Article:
The populations studied ranged from national (Lance, Logan and Rodney (112) Proctor, Lee and Reilly (114) Vavrek (115) Matarasso (116) Black and Crann (117)) to statewide (McClure and Bertot (118) A safe place to go (119)) to a few libraries and their communities (Linley and Usherwood (120) Harris (121)) to an individual library's stakeholder stakeholder n. a person having in his/her possession (holding) money or property in which he/she has no interest, right or title, awaiting the outcome of a dispute between two or more claimants to the money or property.  population (Briggs, Guldberg and Sivaciyan (122); The library s contribution to your community manual (123) Proctor, Usherwood and Sobczyk (124)).

User/nonuser

All projects assessed impacts for library users to some extent. However only half deliberately included nonusers in their study. More were interested in the views of library staff, and almost as many included business representatives specifically as one of the population strata. Immediately some hesitation arises regarding the validity of studies into the social impact of the public library where those who are not library users are excluded. (125) Zadek, cited in Usherwood, (126) maintains that anyone who can affect the organisation should be considered a stakeholder. Given that public libraries are almost totally dependent upon public funding Public funding is money given from tax revenue or other governmental sources to an individual, organization, or entity. See also
  • Public funding of sports venues
  • Research funding
  • Funding body
 and therefore public goodwill, the views of nonusers would be significant.

Interestingly, though, those who did consult nonusers produced findings as positive as those who did not. Briggs, Guldberg and Sivaciyan (127) noted regret at not consulting nonusers and The library's to your community (128) leaves the inclusion of nonusers to the individual library. The social audit approach (129) is the most purposefully pur·pose·ful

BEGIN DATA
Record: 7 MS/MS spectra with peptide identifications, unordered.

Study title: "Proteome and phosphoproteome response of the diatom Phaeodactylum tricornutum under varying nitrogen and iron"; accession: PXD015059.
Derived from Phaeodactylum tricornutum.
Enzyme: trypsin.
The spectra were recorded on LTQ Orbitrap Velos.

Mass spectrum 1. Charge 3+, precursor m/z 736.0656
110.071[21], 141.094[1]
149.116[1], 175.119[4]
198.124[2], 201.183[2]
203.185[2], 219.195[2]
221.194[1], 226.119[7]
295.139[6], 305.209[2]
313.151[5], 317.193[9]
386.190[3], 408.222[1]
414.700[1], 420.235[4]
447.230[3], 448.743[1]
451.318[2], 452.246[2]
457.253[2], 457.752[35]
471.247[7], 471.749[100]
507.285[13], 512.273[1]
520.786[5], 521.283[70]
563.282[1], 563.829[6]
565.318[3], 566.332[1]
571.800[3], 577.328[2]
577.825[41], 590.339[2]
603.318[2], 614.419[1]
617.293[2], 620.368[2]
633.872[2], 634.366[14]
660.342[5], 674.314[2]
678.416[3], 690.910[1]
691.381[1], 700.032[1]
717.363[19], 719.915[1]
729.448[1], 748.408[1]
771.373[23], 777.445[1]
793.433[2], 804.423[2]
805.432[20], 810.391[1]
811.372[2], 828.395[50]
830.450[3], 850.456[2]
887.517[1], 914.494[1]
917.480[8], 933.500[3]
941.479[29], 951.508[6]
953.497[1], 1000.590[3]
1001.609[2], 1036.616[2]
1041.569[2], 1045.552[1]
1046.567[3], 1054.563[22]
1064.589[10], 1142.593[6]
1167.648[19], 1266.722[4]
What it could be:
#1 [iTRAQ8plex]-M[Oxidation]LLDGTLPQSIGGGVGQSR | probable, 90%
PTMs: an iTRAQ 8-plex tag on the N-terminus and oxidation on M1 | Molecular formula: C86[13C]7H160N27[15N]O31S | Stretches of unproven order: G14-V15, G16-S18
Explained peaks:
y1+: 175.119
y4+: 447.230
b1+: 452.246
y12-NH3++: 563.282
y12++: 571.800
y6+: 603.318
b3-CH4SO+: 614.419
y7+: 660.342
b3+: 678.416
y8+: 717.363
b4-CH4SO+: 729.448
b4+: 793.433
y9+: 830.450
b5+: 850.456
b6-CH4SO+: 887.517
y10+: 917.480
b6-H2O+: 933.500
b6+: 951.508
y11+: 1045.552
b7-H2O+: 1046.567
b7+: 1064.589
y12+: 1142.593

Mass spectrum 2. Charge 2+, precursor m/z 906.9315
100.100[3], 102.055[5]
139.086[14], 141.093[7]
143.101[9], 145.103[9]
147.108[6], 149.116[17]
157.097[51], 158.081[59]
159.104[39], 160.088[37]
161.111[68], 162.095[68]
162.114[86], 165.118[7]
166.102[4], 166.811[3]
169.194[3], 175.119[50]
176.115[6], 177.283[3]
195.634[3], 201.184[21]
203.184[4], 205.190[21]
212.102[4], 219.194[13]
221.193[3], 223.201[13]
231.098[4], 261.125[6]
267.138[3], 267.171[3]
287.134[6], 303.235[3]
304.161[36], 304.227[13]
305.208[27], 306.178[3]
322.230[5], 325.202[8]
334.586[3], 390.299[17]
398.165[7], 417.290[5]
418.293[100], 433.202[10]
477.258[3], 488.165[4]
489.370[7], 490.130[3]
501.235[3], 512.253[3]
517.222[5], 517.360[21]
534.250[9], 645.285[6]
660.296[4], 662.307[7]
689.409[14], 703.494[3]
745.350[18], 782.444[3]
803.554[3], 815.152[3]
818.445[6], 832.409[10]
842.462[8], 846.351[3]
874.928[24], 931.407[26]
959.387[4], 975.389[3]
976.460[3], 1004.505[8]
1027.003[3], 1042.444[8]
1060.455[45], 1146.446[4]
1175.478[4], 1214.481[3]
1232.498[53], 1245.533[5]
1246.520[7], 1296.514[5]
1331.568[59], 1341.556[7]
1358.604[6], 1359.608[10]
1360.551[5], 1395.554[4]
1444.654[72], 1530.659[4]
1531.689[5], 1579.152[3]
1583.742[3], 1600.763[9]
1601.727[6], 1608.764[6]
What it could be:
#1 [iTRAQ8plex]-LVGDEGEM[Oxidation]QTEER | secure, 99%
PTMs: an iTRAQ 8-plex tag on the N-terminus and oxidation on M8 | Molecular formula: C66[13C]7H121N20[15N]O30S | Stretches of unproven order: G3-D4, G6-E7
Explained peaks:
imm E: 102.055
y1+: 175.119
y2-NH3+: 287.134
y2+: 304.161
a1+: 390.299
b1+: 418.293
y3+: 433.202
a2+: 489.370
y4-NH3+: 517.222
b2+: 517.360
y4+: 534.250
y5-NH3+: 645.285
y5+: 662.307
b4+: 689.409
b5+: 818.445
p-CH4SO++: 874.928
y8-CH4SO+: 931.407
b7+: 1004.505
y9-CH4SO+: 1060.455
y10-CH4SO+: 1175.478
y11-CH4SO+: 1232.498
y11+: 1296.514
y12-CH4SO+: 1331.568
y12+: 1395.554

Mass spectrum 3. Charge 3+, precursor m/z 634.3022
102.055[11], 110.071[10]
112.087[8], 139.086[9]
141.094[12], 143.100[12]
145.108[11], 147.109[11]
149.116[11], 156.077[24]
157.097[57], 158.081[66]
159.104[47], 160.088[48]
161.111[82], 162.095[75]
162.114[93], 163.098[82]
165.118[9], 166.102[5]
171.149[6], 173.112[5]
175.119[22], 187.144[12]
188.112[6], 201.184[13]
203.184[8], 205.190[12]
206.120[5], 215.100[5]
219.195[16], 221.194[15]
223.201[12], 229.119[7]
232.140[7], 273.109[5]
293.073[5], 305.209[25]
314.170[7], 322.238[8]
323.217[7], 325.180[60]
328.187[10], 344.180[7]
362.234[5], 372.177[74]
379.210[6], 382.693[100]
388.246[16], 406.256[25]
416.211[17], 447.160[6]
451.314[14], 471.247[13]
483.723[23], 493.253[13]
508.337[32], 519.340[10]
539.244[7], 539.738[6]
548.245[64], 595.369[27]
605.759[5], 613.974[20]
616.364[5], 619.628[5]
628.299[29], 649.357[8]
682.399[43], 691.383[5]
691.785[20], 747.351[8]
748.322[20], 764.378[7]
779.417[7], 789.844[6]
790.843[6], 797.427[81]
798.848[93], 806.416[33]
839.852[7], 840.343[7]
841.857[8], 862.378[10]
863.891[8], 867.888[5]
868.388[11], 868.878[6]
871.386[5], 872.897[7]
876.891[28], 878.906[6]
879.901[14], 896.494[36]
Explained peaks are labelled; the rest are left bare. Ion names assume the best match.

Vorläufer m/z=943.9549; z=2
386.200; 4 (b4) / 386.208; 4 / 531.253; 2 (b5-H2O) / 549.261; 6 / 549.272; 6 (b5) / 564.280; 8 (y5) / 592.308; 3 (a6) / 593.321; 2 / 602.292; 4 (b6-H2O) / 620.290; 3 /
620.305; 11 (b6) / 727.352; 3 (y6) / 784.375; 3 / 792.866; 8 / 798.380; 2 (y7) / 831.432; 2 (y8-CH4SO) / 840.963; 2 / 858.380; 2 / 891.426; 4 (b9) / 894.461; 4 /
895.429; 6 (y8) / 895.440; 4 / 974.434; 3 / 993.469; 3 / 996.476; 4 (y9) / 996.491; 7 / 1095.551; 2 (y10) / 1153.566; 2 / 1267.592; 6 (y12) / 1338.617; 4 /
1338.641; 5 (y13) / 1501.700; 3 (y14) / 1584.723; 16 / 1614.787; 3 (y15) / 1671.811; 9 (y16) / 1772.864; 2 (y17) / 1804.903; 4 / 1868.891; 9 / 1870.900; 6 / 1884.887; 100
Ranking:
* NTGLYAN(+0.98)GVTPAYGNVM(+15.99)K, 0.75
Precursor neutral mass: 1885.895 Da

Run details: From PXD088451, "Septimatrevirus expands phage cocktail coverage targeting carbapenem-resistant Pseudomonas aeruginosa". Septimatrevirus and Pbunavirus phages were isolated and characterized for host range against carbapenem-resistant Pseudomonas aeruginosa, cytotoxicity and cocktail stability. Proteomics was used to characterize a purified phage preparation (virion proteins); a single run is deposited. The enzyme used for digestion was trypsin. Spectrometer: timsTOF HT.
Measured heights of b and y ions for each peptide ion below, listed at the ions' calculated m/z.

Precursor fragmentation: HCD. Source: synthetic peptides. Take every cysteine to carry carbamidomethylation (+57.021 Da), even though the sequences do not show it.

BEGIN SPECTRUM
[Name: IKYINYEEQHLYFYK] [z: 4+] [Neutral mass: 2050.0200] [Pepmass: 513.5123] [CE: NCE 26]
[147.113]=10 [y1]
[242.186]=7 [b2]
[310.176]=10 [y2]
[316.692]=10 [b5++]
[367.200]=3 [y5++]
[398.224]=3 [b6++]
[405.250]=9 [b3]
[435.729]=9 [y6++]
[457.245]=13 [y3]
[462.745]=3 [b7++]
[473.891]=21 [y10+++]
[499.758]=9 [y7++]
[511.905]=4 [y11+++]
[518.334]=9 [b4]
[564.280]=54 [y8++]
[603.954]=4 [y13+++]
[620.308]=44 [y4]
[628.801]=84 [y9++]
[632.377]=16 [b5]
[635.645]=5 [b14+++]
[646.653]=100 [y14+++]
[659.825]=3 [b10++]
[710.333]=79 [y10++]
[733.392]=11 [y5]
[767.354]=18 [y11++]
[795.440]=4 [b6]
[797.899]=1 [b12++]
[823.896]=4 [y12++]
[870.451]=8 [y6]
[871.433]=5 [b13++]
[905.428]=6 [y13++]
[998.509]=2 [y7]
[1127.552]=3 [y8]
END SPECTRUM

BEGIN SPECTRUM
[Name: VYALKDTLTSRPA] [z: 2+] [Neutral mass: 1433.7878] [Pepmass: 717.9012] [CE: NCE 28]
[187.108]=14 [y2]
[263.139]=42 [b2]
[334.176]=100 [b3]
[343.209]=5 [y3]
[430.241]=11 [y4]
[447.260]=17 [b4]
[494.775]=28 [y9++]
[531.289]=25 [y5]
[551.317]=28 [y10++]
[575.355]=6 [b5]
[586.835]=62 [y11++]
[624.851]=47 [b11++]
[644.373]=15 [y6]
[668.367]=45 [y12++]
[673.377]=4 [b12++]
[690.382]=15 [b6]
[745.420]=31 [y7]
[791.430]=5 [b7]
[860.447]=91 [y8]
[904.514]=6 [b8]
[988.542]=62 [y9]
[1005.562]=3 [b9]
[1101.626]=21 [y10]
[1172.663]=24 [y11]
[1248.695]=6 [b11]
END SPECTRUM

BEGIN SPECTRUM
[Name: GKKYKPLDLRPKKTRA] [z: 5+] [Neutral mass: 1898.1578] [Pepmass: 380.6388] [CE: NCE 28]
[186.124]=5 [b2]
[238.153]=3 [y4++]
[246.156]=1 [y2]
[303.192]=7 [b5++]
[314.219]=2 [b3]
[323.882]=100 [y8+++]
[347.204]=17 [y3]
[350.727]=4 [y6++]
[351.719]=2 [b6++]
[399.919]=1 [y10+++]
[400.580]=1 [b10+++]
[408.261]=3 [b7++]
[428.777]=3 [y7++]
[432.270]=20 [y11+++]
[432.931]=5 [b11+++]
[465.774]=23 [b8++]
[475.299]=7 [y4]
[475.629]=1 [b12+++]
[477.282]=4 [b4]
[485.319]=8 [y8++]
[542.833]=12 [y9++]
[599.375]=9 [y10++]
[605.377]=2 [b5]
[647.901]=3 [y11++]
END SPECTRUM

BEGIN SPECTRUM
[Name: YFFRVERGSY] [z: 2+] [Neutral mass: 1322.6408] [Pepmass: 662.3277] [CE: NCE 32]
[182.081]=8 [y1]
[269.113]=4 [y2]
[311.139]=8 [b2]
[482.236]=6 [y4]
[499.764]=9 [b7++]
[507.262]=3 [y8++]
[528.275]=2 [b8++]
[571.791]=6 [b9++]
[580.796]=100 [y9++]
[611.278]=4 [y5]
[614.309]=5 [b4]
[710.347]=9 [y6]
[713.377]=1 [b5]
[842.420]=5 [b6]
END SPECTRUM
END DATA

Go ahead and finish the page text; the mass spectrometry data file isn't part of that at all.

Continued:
adj.
1. Having a purpose; intentional: a purposeful musician.

2. Having or manifesting purpose; determined: entered the room with a purposeful look.
 comprehensive in its population base as the basic premise of the method depends upon all stakeholders being involved in the assessment. As well, the purely random selection of respondents employed in the Vavrek (130) survey of adult Americans ensures as broad as possible population base.

Selected groups

Youth, business and community groups were singled out by several studies for their view of the impact of public libraries (Comedia (131) The library's contribution to your community (132) Linley and Usherwood (133) Briggs, Guldberg and Sivaciyan (134)). This indicates that it is acceptable practice to highlight the impact of a library service upon particular user and community groups. With regard to individual library assessments, the inclusion of specific samples such as this is a positive thing. It encourages local application of assessments in a way that suits the unique community structure that each library serves, as in Proctor, Usherwood and Sobczyk (135), as well as capturing general social impacts.

Library staff

Staff members were consulted widely to collect their experiences, impressions and observations of the social impact of the public library. In some studies they were also used to collect data (McClure and Bertot (136) Lance, Logan and Rodney (137)). Heavy reliance on the perceptions of library staff could possibly bring a study's results into doubt as the results could be weighted by the possible bias of staff towards finding positive impacts. Only the Matarasso (138) study does so.

Problems in assessing the social impact of public libraries

Difficulties encountered in assessing the social impact of public libraries include the following

* problems because of unevenness of activities and library size arise when comparing libraries (139)